Technology continues to advance almost daily and data sources and real-time data access are rapidly expanding in healthcare. These advances, combined with the shift from fee-for-service to value based reimbursement, mean healthcare analytics and reporting are changing too, and access to timely data is critical. But do all these advances and changes call into question the utility and value of monthly retrospective data for provider analytics?
The short answer is no.
There are advantages to real-time (or near real-time) data and there are advantages to retrospective data. The two can, and should, peacefully co-exist and complement each other.
There are certain critical analytics, including financial analytics, which require more static retrospective data to support strategic and long term operational decisions. Retrospective data also affords the opportunity to analyze and learn from how patients were managed in the past, which will benefit both providers and patients.
Examples include but are not limited to:
- Utilization Efficiency Analysis and Cost Savings Opportunity Identification – This can include statistical analysis comparing against internal and industry accepted benchmarks and established guidelines.
- Provider Efficiency – Using historical data to identify providers who are less or more efficient than their peers. This combined with the ability to drill into the claims detail will provide meaningful insight to both cost and utilization efficiencies while also considering the risk burden of the population.
- Trend Reporting – Analyzing historical trends across time periods and targets. This could include cost, utilization, population changes, including member demographics and chronic populations.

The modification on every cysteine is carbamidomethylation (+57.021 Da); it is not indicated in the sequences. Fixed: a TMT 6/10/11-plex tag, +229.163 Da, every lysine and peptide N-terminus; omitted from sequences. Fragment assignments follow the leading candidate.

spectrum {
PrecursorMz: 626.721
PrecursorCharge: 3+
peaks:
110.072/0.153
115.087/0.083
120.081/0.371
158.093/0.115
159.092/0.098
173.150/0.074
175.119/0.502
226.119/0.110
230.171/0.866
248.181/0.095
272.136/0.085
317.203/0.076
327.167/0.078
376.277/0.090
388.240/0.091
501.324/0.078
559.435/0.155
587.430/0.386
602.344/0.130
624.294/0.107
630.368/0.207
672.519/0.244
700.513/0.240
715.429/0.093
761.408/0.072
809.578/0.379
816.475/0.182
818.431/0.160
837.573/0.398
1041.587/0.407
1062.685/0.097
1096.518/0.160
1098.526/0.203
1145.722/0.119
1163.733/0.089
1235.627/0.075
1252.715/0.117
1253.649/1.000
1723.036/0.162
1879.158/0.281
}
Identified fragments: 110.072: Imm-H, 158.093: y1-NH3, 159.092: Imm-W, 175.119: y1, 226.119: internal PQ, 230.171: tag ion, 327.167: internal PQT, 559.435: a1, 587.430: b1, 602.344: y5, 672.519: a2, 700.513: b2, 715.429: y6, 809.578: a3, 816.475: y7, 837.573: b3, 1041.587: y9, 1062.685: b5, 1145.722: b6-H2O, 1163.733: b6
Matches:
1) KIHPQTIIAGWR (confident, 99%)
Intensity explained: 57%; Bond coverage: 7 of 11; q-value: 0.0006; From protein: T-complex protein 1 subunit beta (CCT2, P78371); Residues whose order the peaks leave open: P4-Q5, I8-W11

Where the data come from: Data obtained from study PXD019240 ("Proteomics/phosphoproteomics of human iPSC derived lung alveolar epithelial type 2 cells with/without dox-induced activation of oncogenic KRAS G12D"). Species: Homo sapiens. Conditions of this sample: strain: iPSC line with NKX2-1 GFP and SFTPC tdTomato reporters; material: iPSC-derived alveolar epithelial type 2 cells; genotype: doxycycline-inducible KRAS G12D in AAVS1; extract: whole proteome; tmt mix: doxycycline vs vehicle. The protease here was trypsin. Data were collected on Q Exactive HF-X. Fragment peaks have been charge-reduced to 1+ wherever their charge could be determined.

- Care Management Program Efficiencies – Understanding the effectiveness of programs from a cost and resource utilization perspective on the outcomes of patient health.
- Population Health Management – Broad analytics that can identify the most impactablesegments of the population, identify avoidable waste, target and prioritize member populations for care management interventions, and target providers for education opportunities, as well as many other critical use cases.
In contrast, real-time (or near real-time) operational reporting or analytics is better suited to the following needs:
- Ability to access the most up-to-date clinical information. – This means clinicians can assess patient-specific eligibility, gaps in care, lab data and other EMR related data.
- Allowing users to be alerted to important data changes or where thresholds (KPIs) are exceeded in real-time.
- Situations where users need to quickly view, analyze and drill down on real time displays, or dashboards in real-time.
Being able to support a broad range of use cases with both retrospective and real-time data allows an organization to be more competitive, adaptive and gain more strategic and operational insights to their performance efficiencies and improvement opportunities. Clinicians benefit by having the ability to make better-informed decisions at the point of care, a key factor in providing the most appropriate care for their patients.